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The second wild card is the best/worst thing about the 2014 season

The American League and National League are providing excellent counterpoints in the argument about the second wild card.

Thearon W. Henderson

The second wild card is a godsend/disgrace, and we come to praise/bury it.

I'm not a traditionalist. I'm all for instant replay and protecting catchers, and interleague play secretly delights me. The second wild card disgusted me until we found out that it was going to devalue the other wild card. It was something of a compromise. It's OK for Baseball to give another participatory ribbon out if they're also going to hamper the Marlins Loophole — the old system that can make a two-time champion out of a team that's never won a division.

But there were arguments for and against the second wild card. We can collect those arguments into a simple omnibus now and call it "2014." This season is everything right/wrong with the wild card, and the differences are conveniently split evenly across both leagues. The two sides:

The fair, the just, the life-giving

I don't know how it happened, but I'm pretty sure I follow a disproportionate amount of Royals fans and Mariners fans on Twitter. There's no way I could do my job well without following fans of all 30 teams, gauging fan optimism, fear and loathing, but somewhere along the way, the Royals and Mariners fans got over-represented. Which means I'm qualified to detail how most of those fans are feeling about baseball right now. Here goes:

They're happy.

They're interested in baseball, and it's an interest they haven't felt in a while. At Royals Review, they're asking where fans were the last time the Royals were contending. The answers range from "theoretical and technically split between two sets of reproductive organs" to "traveling from town to town with my brother, selling patent medicine for two bits a vial." They're all nervous about this sudden rush of relevancy, but giddy that the chance exists.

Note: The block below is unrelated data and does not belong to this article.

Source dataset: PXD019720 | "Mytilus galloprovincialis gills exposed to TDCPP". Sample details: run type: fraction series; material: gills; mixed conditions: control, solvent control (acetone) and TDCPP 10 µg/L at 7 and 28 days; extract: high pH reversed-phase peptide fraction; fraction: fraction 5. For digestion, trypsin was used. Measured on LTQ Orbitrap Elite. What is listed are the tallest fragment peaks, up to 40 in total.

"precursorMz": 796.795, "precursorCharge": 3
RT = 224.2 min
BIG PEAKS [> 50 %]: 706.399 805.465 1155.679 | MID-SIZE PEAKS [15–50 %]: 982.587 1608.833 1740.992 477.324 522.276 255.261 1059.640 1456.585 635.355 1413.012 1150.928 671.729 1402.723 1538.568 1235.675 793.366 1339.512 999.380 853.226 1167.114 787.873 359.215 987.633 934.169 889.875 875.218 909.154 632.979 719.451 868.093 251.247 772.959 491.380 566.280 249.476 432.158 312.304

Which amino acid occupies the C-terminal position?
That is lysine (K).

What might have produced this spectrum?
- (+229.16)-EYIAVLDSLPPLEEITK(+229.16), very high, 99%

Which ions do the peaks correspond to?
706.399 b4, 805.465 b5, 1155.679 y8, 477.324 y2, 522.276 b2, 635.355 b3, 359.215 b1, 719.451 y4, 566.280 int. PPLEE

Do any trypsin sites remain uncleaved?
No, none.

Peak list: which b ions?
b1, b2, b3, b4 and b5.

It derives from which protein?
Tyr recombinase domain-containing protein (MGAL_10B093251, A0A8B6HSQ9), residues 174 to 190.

It wouldn't have existed three years ago. There would have been a dull "well maybe" that came with a 5½-game deficit for the One True Wild Card, but there wouldn't have been excitement. Now, though, everyone's jazzed and eager for the next game, making secret plans for October that they haven't had to do for years. And these are good, mostly well-built teams, too. These are teams that deserve to be excited in August, just as they're flawed teams that don't deserve an automatic pass into the playoffs. They're teams that took risks to get here — the kinds of risks that historically irrelevant teams don't like to take — and for this season, at least, they're working out.


Okay. Photo - Ed Zurga

(Note: I know the Royals are in first place right now, but I'm mostly remembering the last two weeks, when the wild card was the more realistic hope, and people were still excited about it.)

(Also: Jeez, Tigers.)